'Government must retrofit one million homes a year'
Published by Anonymous for 24dash.com in Environment and also in Central Government, Housing
Energy bills set to rise to fund investment in ageing network
The government must act to retrofit one million homes a year over the next 25 years if it is to end spiralling energy bills and curb carbon emissions, the UK Green Building Council has warned.
With Chancellor George Osborne preparing to deliver his budget next week, the UK-GBC is urging him to make energy efficiency a top infrastructure priority, and in doing so "rescue the ailing Green Deal".
The UK has over 25 million homes, most of which, the UK-GBC says, are hugely energy inefficient.
Homes account for around a quarter of the UK’s total carbon emissions.
The UK-GBC says that improving the UK's properties offers a unique opportunity to stimulate investment and growth in construction, helping to create thousands of jobs and export opportunities for a world-leading energy efficiency industry.
Paul King, UK-GBC chief executive, said: “As our energy bills continue to climb year on year and the need to reduce our emissions becomes ever more urgent, energy efficiency is the only antidote. But make no mistake, the scale of the challenge, and equally the opportunity for the construction industry, is huge.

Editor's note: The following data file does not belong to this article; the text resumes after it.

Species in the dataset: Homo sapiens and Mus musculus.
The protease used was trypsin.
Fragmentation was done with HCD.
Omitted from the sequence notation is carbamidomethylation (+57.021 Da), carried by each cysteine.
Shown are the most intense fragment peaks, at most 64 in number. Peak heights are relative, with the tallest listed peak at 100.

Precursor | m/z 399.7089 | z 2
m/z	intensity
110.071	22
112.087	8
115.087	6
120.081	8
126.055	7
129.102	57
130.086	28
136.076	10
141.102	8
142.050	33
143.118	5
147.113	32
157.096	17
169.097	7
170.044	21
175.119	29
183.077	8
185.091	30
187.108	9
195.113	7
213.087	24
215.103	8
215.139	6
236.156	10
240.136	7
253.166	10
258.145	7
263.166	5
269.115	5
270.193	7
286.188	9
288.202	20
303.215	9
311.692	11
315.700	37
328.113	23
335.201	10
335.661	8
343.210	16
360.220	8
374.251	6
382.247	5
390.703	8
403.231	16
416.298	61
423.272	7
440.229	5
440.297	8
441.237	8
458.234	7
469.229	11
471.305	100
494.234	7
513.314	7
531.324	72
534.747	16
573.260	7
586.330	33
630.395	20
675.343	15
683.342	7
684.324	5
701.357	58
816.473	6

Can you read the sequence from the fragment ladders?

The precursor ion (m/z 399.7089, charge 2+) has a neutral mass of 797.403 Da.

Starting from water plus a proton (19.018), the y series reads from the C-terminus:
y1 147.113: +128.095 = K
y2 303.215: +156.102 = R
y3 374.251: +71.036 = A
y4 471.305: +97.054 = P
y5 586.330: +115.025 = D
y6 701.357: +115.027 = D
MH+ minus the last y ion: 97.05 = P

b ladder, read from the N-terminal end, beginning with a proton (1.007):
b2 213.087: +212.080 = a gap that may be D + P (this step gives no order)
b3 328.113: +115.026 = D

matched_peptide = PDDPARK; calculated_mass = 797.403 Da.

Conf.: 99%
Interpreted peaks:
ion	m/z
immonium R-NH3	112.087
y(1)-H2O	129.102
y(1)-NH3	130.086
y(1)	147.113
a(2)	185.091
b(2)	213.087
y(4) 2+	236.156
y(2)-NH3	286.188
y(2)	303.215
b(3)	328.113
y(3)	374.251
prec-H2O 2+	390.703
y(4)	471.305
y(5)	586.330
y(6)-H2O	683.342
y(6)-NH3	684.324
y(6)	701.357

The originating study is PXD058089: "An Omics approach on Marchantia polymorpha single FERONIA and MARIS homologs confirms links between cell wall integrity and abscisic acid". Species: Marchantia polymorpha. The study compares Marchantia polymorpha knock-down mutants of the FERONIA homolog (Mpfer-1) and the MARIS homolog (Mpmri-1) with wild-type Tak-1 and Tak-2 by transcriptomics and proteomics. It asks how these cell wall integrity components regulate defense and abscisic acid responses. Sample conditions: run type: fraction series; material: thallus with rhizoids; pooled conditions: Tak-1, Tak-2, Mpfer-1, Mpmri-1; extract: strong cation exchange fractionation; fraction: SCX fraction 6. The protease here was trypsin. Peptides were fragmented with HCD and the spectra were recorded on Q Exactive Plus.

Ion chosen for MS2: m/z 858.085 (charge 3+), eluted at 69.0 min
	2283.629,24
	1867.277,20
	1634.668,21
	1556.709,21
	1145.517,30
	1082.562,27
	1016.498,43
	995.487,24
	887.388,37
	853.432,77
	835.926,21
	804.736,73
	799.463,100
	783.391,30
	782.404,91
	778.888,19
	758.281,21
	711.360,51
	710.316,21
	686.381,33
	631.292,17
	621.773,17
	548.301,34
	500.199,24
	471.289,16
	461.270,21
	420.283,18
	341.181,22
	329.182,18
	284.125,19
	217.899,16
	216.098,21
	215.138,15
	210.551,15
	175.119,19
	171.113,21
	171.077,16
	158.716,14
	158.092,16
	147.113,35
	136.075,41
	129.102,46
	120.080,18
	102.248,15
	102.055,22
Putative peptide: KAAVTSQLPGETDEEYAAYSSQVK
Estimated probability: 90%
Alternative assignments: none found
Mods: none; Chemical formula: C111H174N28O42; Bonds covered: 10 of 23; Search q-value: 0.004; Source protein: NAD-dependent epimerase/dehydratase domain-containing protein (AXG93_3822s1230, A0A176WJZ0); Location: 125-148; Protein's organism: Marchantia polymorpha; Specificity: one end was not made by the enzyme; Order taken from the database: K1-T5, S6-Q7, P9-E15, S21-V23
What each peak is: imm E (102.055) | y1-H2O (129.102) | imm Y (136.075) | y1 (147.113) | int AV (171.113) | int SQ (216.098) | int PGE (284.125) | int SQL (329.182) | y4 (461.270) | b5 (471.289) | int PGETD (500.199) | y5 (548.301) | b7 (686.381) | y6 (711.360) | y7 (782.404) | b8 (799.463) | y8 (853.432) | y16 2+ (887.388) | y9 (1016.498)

“By retrofitting one million homes a year over the next 25 years, Mr Osborne could end the misery of rising energy bills, fuel poverty, and slash our carbon emissions. But Government must make energy efficiency a top infrastructure priority and provide the necessary support to allow this market to flourish.”
The UK-GBC wants the government to treat energy efficiency as a capital spending priority, providing grants for the fuel poor and using its borrowing power to reduce the cost of Green Deal finance and encourage a greater retrofit market.
It also believes that householders need a more compelling reason to take action - including permanently linking stamp duty to energy efficiency and the introduction of robust regulation for privately rented homes - which, it says, will force landlords to improve the worst performing property.